France has agreed to pay compensation to Russia for cancelling the sale of two warships, a Russian official says. France stopped the sale after the outbreak of the conflict in eastern Ukraine, where Russia is accused of backing separatist rebels. The Mistral contract was worth €1.2bn (£843m; $1.3bn). Russia made an advance payment of about €840m. The first of two helicopter carriers – the Vladivostok – was supposed to be delivered to Russia in November 2014.
Karen DeYoung / Washington Post
The commander of a U.S.-backed Syrian rebel group has been captured by al-Qaeda militants near the spot north of Aleppo where a new contingent of U.S.-trained Syrian opposition fighters entered the country earlier this month from Turkey, the group said Thursday.
Greg Miller / Washington Post
The emerging details of Omar’s death may help explain the extent to which his ability to remain both influential and invisible was a reflection of the competing and often hidden agendas in the counterterrorism partnership between the United States and Pakistan. Current and former U.S. officials said that despite intermittent intelligence on Omar’s whereabouts, there was never a concerted push to find him that remotely approached the scale of the manhunt for al-Qaeda leader Osama bin Laden.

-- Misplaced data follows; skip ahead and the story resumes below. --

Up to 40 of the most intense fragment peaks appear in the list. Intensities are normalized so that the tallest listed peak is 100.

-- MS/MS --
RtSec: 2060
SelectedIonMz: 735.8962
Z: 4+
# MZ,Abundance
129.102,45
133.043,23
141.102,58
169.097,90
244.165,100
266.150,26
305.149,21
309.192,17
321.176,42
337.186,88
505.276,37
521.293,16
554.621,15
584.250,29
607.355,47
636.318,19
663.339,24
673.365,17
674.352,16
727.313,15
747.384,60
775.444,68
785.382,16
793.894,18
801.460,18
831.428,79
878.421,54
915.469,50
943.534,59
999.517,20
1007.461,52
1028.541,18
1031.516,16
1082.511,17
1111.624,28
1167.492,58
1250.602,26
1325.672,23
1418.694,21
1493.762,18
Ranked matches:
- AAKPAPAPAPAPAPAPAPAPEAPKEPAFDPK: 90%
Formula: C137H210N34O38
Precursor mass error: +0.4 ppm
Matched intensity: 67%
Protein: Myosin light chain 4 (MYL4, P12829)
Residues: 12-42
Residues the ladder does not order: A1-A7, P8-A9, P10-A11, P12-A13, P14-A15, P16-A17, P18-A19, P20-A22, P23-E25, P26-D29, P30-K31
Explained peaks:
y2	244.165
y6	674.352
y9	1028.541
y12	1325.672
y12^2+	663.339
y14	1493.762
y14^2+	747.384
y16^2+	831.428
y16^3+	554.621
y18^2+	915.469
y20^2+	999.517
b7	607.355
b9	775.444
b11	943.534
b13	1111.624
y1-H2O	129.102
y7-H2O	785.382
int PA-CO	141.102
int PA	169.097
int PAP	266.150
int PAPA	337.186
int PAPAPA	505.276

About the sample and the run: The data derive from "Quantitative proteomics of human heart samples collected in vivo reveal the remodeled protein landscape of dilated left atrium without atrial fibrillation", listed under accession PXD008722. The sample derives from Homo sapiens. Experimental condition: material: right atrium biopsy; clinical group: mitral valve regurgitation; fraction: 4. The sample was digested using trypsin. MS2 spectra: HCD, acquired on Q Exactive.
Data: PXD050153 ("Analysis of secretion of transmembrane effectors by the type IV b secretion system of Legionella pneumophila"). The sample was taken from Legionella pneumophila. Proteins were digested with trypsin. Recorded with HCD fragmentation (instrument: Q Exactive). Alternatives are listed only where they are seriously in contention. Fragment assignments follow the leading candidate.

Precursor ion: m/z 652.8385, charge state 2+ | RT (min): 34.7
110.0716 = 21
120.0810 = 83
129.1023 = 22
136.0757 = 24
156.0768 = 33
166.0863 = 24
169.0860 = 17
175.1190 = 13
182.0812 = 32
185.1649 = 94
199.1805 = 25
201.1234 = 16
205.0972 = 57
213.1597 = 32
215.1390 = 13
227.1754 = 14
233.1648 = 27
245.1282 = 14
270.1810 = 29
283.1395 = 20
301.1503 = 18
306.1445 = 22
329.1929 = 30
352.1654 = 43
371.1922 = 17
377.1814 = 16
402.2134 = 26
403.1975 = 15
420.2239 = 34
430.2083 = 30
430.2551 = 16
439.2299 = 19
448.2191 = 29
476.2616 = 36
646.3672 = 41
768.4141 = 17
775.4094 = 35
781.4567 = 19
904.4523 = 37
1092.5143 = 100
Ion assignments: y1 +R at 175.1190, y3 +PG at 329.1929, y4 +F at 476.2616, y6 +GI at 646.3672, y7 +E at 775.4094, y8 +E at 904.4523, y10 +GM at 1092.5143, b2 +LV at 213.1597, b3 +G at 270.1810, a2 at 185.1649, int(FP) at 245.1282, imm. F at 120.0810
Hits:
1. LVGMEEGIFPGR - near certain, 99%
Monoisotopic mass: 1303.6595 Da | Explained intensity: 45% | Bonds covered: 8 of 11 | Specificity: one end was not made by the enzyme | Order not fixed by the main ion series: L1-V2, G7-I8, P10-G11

Chelsea Harvey / Washington Post
Events that release large amounts of carbon into the atmosphere can contribute to what’s known as a feedback loop: More trees dying and releasing carbon into the atmosphere could accelerate climate change, which could cause more changes on Earth, such as more severe droughts. More droughts could then cause more forest die-offs, perpetuating the vicious cycle.
Valerie Volcovici / Reuters
The U.S. Environmental Protection Agency will unveil as soon as Monday the final version of a sweeping – and controversial – regulation to cut carbon emissions from the electricity sector. In its initial version, the Clean Power Plan called for cutting the country’s power plant emissions 30 percent from 2005 levels by 2030, setting different targets for each state. The proposal is the signature piece of President Barack Obama’s climate change policy. White House Chief of Staff Denis McDonough said this week that the final rule will be “stronger in many ways than the proposed rule.”
Justin Worland / Time
Energy experts say that new ways of thinking about hydropower has placed the energy source on the verge of a resurgence in the U.S. Hydropower production is anticipated to grow by more than 5% in 2016 alone, according to the U.S. Energy Information Administration.
Eric Talmadge / Associated Press
In a flurry of public comments since the deal, the North has been blunt: Its nuclear weapons are not a bargaining chip; it is already a member of the nuclear club; and if Washington wants to talk, it must recognize the North as such or put an immediate end to its hostile policies toward Pyongyang. Clearly, the differences between North Korea and Iran are vast.